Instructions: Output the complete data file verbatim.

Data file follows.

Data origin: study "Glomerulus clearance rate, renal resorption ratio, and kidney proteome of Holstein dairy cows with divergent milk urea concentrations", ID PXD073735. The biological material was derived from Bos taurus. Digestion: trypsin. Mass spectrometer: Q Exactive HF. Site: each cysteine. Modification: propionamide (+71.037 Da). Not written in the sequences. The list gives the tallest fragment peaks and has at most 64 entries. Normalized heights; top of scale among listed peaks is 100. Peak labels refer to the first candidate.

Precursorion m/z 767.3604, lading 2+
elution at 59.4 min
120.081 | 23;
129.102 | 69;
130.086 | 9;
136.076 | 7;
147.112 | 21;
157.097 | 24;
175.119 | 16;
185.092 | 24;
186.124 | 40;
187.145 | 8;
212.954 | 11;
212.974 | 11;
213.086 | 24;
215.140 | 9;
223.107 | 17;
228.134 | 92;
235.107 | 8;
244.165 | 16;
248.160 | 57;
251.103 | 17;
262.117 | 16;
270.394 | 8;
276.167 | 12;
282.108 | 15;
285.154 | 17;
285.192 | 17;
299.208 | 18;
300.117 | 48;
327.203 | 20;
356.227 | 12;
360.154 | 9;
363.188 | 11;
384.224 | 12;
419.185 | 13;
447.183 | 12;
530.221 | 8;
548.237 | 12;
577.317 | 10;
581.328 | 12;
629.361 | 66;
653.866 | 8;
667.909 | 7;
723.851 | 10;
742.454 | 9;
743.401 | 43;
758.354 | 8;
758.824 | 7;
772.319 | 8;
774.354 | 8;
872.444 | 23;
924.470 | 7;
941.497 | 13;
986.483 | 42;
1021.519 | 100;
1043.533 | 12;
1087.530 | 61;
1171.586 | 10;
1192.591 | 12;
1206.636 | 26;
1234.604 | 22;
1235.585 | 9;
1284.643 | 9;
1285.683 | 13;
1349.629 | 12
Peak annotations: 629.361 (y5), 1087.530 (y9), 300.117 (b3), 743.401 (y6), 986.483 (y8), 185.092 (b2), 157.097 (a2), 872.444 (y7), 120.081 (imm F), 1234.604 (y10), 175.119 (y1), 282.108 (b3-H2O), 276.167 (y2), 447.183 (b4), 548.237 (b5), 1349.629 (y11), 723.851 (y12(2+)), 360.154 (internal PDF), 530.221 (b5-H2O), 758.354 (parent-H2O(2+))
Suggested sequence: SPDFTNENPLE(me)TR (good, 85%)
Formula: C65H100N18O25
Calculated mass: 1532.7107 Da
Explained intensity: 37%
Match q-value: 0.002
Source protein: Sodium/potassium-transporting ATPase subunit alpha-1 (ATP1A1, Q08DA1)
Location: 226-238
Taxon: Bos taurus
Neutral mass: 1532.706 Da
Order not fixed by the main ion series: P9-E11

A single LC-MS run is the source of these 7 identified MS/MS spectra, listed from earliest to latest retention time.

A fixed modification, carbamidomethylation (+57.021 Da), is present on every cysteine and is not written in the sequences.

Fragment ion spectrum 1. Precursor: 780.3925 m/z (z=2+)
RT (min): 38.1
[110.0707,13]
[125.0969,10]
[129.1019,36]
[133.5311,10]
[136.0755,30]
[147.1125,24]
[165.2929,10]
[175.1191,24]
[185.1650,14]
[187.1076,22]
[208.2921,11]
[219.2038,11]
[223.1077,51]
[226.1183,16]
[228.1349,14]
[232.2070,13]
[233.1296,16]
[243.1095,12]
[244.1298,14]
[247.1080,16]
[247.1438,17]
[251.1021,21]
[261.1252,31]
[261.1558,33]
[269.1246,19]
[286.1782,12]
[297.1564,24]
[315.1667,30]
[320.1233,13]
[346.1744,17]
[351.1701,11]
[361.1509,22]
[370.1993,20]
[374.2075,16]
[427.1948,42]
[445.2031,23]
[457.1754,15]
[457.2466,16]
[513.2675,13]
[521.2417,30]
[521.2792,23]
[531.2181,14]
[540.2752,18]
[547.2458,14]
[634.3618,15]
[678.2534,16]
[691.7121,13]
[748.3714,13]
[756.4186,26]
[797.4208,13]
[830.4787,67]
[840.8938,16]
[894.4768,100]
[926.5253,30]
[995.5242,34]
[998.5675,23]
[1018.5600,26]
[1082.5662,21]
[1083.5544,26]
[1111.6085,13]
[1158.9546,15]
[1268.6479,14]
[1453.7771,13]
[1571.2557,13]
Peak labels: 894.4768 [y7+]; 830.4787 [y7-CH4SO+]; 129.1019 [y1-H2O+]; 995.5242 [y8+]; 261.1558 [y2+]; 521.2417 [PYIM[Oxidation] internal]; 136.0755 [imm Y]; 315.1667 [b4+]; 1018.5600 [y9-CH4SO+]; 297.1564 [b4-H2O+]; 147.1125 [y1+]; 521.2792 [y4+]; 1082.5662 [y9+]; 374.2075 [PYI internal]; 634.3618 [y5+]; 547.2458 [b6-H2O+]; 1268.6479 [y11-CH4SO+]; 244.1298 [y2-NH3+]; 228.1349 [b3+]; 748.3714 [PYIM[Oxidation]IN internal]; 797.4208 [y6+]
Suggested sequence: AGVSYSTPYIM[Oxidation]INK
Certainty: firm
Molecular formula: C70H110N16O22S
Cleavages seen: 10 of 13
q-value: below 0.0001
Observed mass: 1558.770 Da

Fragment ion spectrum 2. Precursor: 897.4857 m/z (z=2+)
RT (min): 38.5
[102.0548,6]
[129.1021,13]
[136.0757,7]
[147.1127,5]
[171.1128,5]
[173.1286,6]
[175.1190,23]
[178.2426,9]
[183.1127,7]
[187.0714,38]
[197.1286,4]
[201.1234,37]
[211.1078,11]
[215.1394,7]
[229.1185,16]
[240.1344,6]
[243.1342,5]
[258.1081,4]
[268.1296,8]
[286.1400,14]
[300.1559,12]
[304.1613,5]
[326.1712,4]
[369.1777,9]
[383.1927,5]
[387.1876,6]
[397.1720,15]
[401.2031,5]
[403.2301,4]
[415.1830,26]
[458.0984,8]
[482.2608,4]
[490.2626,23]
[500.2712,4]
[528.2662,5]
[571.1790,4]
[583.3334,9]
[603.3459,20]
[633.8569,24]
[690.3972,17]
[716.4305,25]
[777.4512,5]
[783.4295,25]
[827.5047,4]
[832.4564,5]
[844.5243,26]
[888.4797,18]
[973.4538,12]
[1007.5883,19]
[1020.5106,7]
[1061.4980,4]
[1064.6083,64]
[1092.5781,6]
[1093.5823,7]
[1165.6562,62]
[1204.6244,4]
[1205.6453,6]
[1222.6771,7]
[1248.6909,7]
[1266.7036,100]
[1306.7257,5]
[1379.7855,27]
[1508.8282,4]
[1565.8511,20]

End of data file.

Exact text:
Data origin: study "Glomerulus clearance rate, renal resorption ratio, and kidney proteome of Holstein dairy cows with divergent milk urea concentrations", ID PXD073735. The biological material was derived from Bos taurus. Digestion: trypsin. Mass spectrometer: Q Exactive HF. Site: each cysteine. Modification: propionamide (+71.037 Da). Not written in the sequences. The list gives the tallest fragment peaks and has at most 64 entries. Normalized heights; top of scale among listed peaks is 100. Peak labels refer to the first candidate.

Precursorion m/z 767.3604, lading 2+
elution at 59.4 min
120.081 | 23;
129.102 | 69;
130.086 | 9;
136.076 | 7;
147.112 | 21;
157.097 | 24;
175.119 | 16;
185.092 | 24;
186.124 | 40;
187.145 | 8;
212.954 | 11;
212.974 | 11;
213.086 | 24;
215.140 | 9;
223.107 | 17;
228.134 | 92;
235.107 | 8;
244.165 | 16;
248.160 | 57;
251.103 | 17;
262.117 | 16;
270.394 | 8;
276.167 | 12;
282.108 | 15;
285.154 | 17;
285.192 | 17;
299.208 | 18;
300.117 | 48;
327.203 | 20;
356.227 | 12;
360.154 | 9;
363.188 | 11;
384.224 | 12;
419.185 | 13;
447.183 | 12;
530.221 | 8;
548.237 | 12;
577.317 | 10;
581.328 | 12;
629.361 | 66;
653.866 | 8;
667.909 | 7;
723.851 | 10;
742.454 | 9;
743.401 | 43;
758.354 | 8;
758.824 | 7;
772.319 | 8;
774.354 | 8;
872.444 | 23;
924.470 | 7;
941.497 | 13;
986.483 | 42;
1021.519 | 100;
1043.533 | 12;
1087.530 | 61;
1171.586 | 10;
1192.591 | 12;
1206.636 | 26;
1234.604 | 22;
1235.585 | 9;
1284.643 | 9;
1285.683 | 13;
1349.629 | 12
Peak annotations: 629.361 (y5), 1087.530 (y9), 300.117 (b3), 743.401 (y6), 986.483 (y8), 185.092 (b2), 157.097 (a2), 872.444 (y7), 120.081 (imm F), 1234.604 (y10), 175.119 (y1), 282.108 (b3-H2O), 276.167 (y2), 447.183 (b4), 548.237 (b5), 1349.629 (y11), 723.851 (y12(2+)), 360.154 (internal PDF), 530.221 (b5-H2O), 758.354 (parent-H2O(2+))
Suggested sequence: SPDFTNENPLE(me)TR (good, 85%)
Formula: C65H100N18O25
Calculated mass: 1532.7107 Da
Explained intensity: 37%
Match q-value: 0.002
Source protein: Sodium/potassium-transporting ATPase subunit alpha-1 (ATP1A1, Q08DA1)
Location: 226-238
Taxon: Bos taurus
Neutral mass: 1532.706 Da
Order not fixed by the main ion series: P9-E11

A single LC-MS run is the source of these 7 identified MS/MS spectra, listed from earliest to latest retention time.

A fixed modification, carbamidomethylation (+57.021 Da), is present on every cysteine and is not written in the sequences.

Fragment ion spectrum 1. Precursor: 780.3925 m/z (z=2+)
RT (min): 38.1
[110.0707,13]
[125.0969,10]
[129.1019,36]
[133.5311,10]
[136.0755,30]
[147.1125,24]
[165.2929,10]
[175.1191,24]
[185.1650,14]
[187.1076,22]
[208.2921,11]
[219.2038,11]
[223.1077,51]
[226.1183,16]
[228.1349,14]
[232.2070,13]
[233.1296,16]
[243.1095,12]
[244.1298,14]
[247.1080,16]
[247.1438,17]
[251.1021,21]
[261.1252,31]
[261.1558,33]
[269.1246,19]
[286.1782,12]
[297.1564,24]
[315.1667,30]
[320.1233,13]
[346.1744,17]
[351.1701,11]
[361.1509,22]
[370.1993,20]
[374.2075,16]
[427.1948,42]
[445.2031,23]
[457.1754,15]
[457.2466,16]
[513.2675,13]
[521.2417,30]
[521.2792,23]
[531.2181,14]
[540.2752,18]
[547.2458,14]
[634.3618,15]
[678.2534,16]
[691.7121,13]
[748.3714,13]
[756.4186,26]
[797.4208,13]
[830.4787,67]
[840.8938,16]
[894.4768,100]
[926.5253,30]
[995.5242,34]
[998.5675,23]
[1018.5600,26]
[1082.5662,21]
[1083.5544,26]
[1111.6085,13]
[1158.9546,15]
[1268.6479,14]
[1453.7771,13]
[1571.2557,13]
Peak labels: 894.4768 [y7+]; 830.4787 [y7-CH4SO+]; 129.1019 [y1-H2O+]; 995.5242 [y8+]; 261.1558 [y2+]; 521.2417 [PYIM[Oxidation] internal]; 136.0755 [imm Y]; 315.1667 [b4+]; 1018.5600 [y9-CH4SO+]; 297.1564 [b4-H2O+]; 147.1125 [y1+]; 521.2792 [y4+]; 1082.5662 [y9+]; 374.2075 [PYI internal]; 634.3618 [y5+]; 547.2458 [b6-H2O+]; 1268.6479 [y11-CH4SO+]; 244.1298 [y2-NH3+]; 228.1349 [b3+]; 748.3714 [PYIM[Oxidation]IN internal]; 797.4208 [y6+]
Suggested sequence: AGVSYSTPYIM[Oxidation]INK
Certainty: firm
Molecular formula: C70H110N16O22S
Cleavages seen: 10 of 13
q-value: below 0.0001
Observed mass: 1558.770 Da

Fragment ion spectrum 2. Precursor: 897.4857 m/z (z=2+)
RT (min): 38.5
[102.0548,6]
[129.1021,13]
[136.0757,7]
[147.1127,5]
[171.1128,5]
[173.1286,6]
[175.1190,23]
[178.2426,9]
[183.1127,7]
[187.0714,38]
[197.1286,4]
[201.1234,37]
[211.1078,11]
[215.1394,7]
[229.1185,16]
[240.1344,6]
[243.1342,5]
[258.1081,4]
[268.1296,8]
[286.1400,14]
[300.1559,12]
[304.1613,5]
[326.1712,4]
[369.1777,9]
[383.1927,5]
[387.1876,6]
[397.1720,15]
[401.2031,5]
[403.2301,4]
[415.1830,26]
[458.0984,8]
[482.2608,4]
[490.2626,23]
[500.2712,4]
[528.2662,5]
[571.1790,4]
[583.3334,9]
[603.3459,20]
[633.8569,24]
[690.3972,17]
[716.4305,25]
[777.4512,5]
[783.4295,25]
[827.5047,4]
[832.4564,5]
[844.5243,26]
[888.4797,18]
[973.4538,12]
[1007.5883,19]
[1020.5106,7]
[1061.4980,4]
[1064.6083,64]
[1092.5781,6]
[1093.5823,7]
[1165.6562,62]
[1204.6244,4]
[1205.6453,6]
[1222.6771,7]
[1248.6909,7]
[1266.7036,100]
[1306.7257,5]
[1379.7855,27]
[1508.8282,4]
[1565.8511,20]